Frugal shoppers turn to refurbished phones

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Frugal shoppers turn to refurbished phones


Customers take a look at Samsung’s Galaxy S9 at the KT Square in central Seoul on March 16, when the new smartphone was released worldwide. The model faces lukewarm reception along with tough competition from cheaper high-end refurbished smartphones, which are rising in popularity. [YONHAP]

Mr. Jin was recently in the market for a new smartphone, but this year’s brand-new models were too expensive for him. So he headed to an electronics store in Yongsan District, central Seoul, and snagged a good deal on a used high-end phone.

The latest smartphones from major manufacturers like Samsung and Apple can carry price tags of more than 1 million won ($935), even after taking subsidies from carriers into account.

“I initially thought about buying a reasonably priced medium- to low-range smartphones, but the clerk at the store recommended a refurbished premium model,” Jin said. “It looked O.K. and the price was no different than a new, medium-range smartphone.”

With the recent increase in smartphone prices, an increasing number of consumers are turning to refurbished premium phones that boast cheaper prices.


Unsatisfied customers often return their phones to retailers or manufacturers because of faults with the device. Secondhand phone dealers fix the phones, if they’re faulty, and then resell them at lower prices.

A 64-gigabyte Apple iPhone X, for instance, costs 1,367,000 won when bought new. Many customers aren’t inclined to spend that much money on models such as the X and Samsung’s similarly priced Galaxy S9 because the models aren’t equipped with impressive features that justify the increased prices.

Many experts are saying that premiums phones’ features have hit the point of diminishing returns. The S9 was released last week to sales that fell short of previous Galaxy models, mostly because its features are not dramatically different from its predecessors.

Wireless carriers are also reducing their monthly phone bills, contributing to the recent trend. Carriers raised the ceiling for the maximum monthly discount on phone bills to 25 percent from 20 percent in September of last year. Customers in Korea are generally offered the choice of a discount on a new phone or on their monthly bill when they sign a contract with SK Telecom, KT or LG U+, the three major carriers.

Now, consumers are increasingly opting to buy cheap used phones to take advantage of the increased discount on monthly bills. They’re avoiding new phones and disregarding carriers’ incentives to buy them.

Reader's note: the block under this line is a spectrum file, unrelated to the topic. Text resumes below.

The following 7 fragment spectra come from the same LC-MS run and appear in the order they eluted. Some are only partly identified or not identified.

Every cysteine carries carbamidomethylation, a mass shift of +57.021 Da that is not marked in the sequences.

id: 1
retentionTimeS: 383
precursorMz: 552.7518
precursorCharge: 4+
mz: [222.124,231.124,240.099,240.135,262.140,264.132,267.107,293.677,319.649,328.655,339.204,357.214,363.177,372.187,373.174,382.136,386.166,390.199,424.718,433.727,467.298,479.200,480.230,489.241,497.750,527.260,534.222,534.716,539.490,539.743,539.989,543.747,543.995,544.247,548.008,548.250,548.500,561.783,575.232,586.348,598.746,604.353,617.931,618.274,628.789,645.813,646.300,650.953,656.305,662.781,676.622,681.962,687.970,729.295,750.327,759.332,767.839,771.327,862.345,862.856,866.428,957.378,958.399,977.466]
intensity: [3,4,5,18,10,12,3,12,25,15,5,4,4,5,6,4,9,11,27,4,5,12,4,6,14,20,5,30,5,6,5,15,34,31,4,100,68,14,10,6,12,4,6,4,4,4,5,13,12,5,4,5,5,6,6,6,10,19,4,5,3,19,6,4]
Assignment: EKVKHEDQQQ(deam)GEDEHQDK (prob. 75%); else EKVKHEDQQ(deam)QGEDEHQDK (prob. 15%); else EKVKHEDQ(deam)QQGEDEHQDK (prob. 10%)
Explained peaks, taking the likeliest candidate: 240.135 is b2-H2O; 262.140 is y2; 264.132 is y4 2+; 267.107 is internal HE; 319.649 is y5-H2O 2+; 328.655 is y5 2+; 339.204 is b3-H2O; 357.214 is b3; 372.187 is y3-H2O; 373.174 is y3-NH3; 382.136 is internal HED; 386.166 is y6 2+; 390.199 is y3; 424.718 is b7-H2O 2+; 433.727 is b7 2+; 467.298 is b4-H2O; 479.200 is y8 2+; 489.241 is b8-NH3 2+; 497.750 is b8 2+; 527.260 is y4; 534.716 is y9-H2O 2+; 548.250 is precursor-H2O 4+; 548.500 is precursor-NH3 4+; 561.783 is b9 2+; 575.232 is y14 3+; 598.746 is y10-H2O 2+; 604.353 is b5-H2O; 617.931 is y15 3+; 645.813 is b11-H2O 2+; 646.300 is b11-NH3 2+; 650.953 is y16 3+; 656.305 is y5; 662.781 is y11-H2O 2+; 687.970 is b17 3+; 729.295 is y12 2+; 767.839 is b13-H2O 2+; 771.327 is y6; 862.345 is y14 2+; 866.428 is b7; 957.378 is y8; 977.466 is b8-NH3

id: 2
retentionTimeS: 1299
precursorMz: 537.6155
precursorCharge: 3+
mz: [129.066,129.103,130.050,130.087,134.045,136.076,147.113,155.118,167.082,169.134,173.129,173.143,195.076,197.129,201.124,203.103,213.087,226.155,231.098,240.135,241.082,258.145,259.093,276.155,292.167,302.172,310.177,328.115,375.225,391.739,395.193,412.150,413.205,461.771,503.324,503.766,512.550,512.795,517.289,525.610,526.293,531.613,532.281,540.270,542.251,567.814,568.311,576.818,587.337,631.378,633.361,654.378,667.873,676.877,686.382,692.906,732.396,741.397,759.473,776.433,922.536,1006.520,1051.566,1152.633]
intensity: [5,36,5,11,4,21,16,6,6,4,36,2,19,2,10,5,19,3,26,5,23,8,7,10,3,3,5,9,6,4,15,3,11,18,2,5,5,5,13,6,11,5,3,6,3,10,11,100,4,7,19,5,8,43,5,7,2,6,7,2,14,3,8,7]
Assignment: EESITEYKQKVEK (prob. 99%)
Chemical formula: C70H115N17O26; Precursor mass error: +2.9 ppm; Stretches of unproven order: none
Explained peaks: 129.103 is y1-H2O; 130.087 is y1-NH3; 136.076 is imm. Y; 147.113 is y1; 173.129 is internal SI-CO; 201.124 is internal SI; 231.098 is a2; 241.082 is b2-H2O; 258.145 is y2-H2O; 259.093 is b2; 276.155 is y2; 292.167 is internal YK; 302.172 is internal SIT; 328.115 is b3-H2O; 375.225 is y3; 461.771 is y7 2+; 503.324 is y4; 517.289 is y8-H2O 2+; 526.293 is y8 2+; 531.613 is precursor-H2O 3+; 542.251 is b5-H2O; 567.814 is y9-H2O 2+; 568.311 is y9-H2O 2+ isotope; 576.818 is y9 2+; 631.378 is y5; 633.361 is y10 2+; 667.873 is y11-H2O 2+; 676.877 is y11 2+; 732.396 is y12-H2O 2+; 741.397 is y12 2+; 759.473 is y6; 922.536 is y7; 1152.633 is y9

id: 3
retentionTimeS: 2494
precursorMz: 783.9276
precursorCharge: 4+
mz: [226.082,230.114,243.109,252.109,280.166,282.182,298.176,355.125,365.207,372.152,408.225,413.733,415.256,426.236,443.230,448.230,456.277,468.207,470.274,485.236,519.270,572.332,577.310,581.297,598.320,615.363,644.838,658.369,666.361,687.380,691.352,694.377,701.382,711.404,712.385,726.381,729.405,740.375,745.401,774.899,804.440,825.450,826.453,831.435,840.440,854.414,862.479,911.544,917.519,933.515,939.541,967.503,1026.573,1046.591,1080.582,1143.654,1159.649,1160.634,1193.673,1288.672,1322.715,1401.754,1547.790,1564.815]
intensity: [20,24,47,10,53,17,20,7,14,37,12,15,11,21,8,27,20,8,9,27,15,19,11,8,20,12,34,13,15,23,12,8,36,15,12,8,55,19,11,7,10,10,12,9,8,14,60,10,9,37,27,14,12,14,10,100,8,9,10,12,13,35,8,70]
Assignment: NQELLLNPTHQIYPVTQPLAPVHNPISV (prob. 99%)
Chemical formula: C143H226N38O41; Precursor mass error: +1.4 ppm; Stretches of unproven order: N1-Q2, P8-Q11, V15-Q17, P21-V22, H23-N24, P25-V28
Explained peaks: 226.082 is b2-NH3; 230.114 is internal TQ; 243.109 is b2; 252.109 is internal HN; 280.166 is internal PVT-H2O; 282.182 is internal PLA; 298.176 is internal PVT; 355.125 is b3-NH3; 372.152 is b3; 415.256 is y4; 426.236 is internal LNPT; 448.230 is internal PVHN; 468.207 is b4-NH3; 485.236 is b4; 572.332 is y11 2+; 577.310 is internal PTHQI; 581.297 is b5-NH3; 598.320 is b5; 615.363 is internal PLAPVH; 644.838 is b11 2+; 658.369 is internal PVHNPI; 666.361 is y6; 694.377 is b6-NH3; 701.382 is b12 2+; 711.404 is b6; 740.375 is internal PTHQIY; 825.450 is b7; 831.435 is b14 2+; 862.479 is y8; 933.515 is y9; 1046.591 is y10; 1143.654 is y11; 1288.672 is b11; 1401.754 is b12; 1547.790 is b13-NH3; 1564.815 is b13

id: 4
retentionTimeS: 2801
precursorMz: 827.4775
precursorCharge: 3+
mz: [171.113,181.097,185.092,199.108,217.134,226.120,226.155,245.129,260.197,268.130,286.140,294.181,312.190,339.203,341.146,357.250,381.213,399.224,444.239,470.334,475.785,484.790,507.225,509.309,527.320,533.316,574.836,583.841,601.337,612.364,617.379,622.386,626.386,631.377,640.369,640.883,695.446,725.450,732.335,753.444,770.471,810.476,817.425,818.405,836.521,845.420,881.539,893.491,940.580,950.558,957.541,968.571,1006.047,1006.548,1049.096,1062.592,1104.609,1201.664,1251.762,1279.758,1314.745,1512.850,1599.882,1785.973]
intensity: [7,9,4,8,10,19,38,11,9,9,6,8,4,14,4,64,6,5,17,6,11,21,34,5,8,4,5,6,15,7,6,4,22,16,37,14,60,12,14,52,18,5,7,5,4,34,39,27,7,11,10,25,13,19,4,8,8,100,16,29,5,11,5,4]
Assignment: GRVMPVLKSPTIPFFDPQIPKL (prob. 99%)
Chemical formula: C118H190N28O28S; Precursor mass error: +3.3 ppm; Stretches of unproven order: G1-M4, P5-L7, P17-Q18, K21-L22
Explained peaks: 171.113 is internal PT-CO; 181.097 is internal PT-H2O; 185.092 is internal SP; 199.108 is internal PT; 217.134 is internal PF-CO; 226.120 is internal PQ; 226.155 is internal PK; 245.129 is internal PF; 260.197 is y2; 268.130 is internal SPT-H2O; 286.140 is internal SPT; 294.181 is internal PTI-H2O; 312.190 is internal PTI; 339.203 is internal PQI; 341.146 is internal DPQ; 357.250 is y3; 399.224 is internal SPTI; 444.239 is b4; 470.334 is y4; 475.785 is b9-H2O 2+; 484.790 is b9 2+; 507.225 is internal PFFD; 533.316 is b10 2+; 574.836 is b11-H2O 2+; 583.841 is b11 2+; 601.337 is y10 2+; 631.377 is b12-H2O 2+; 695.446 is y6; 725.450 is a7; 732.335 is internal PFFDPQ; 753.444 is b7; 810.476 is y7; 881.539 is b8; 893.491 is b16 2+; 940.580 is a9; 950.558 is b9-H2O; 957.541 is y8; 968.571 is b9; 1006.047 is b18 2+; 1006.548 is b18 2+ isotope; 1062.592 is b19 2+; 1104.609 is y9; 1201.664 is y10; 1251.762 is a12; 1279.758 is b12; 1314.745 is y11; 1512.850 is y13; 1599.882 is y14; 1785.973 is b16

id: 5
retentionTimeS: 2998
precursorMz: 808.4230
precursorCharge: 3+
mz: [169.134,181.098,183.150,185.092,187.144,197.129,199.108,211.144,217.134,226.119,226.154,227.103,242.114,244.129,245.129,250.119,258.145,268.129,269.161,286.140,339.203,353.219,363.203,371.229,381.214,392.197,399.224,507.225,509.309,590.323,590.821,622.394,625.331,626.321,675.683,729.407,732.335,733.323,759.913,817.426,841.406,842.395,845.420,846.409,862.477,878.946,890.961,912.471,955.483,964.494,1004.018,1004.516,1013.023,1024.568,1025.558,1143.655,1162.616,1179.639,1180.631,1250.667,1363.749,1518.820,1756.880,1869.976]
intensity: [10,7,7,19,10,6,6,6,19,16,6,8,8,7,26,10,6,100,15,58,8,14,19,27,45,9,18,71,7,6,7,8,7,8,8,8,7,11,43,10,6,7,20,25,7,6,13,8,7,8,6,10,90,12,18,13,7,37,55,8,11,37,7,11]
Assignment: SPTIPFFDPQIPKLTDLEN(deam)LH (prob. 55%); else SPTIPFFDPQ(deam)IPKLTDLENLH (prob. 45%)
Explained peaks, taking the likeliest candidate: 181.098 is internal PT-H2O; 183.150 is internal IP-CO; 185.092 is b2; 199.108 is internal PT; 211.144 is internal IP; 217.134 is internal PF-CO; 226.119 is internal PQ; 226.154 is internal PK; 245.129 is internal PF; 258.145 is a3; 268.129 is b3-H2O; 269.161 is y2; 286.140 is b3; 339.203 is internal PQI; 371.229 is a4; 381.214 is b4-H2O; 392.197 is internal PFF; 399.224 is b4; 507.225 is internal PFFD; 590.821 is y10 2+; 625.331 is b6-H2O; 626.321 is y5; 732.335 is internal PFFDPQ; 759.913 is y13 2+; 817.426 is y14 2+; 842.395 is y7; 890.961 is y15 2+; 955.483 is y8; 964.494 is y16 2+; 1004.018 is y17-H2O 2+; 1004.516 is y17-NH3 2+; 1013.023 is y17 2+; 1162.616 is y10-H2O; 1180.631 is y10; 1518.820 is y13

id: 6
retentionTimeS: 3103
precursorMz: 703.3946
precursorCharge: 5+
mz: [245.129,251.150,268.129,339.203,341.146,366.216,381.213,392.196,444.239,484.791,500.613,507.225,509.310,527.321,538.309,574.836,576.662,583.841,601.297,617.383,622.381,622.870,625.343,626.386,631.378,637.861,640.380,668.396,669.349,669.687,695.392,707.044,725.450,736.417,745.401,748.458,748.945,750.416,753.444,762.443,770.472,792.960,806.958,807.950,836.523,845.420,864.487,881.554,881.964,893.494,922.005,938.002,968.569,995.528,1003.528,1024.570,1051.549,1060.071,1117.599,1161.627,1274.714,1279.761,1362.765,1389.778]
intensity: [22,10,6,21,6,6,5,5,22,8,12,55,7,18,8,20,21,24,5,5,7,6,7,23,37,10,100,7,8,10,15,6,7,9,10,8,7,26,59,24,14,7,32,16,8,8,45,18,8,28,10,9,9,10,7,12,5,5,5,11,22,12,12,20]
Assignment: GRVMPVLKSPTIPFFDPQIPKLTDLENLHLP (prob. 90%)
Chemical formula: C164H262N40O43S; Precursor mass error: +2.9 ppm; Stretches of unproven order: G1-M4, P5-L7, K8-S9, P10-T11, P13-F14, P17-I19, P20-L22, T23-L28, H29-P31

“The rise in consumers choosing to buy used smartphones is a global trend,” said Park Jong-il, CEO of Good Mobile, a secondhand smartphone retailer. “Used phone prices have been stabilized after sellers listed the price over the internet.”

According to consumer electronics research group Counterpoint Research, 140 million refurbished phones were sold last year worldwide, up 13 percent from 2016. Refurbished phones’ share of the entire smartphone sales pie stood at 9.3 percent. If compared to manufacturers, refurbished phones were third, after Samsung Electronics and Apple.

ICD, another market researcher, predicts that annual sales of refurbished phones will increase to as much as 220 million by 2020.

The growth in the used phone market isn’t good news for smartphone producers, who have seen sales slide in recent years. According to IDC, manufacturers shipped 435 million smartphones in the fourth quarter of last year, down 6.3 from the same period in 2016. Annual shipments also dipped 0.5 percent last year compared to 2016 in the first decrease since IDC began tracking them.

Smartphone manufacturers are taking action to keep up with the shifts in the market. Koh Dong-jin, CEO of the mobile division at Samsung, told reporters recently that the company is considering changing its offerings in reaction to the growth of the refurbished phone market. Samsung launched a system with the Galaxy S9 that gave discounts to buyers of the phone who traded them in for either Samsung or Apple phones. The newer the model traded in, the bigger the discount the buyer received.

Apple has long maintained its iPhone upgrade program, in which new phone buyers get discounts in return for returning old phones. The used phones are then resold, mostly in India and Africa.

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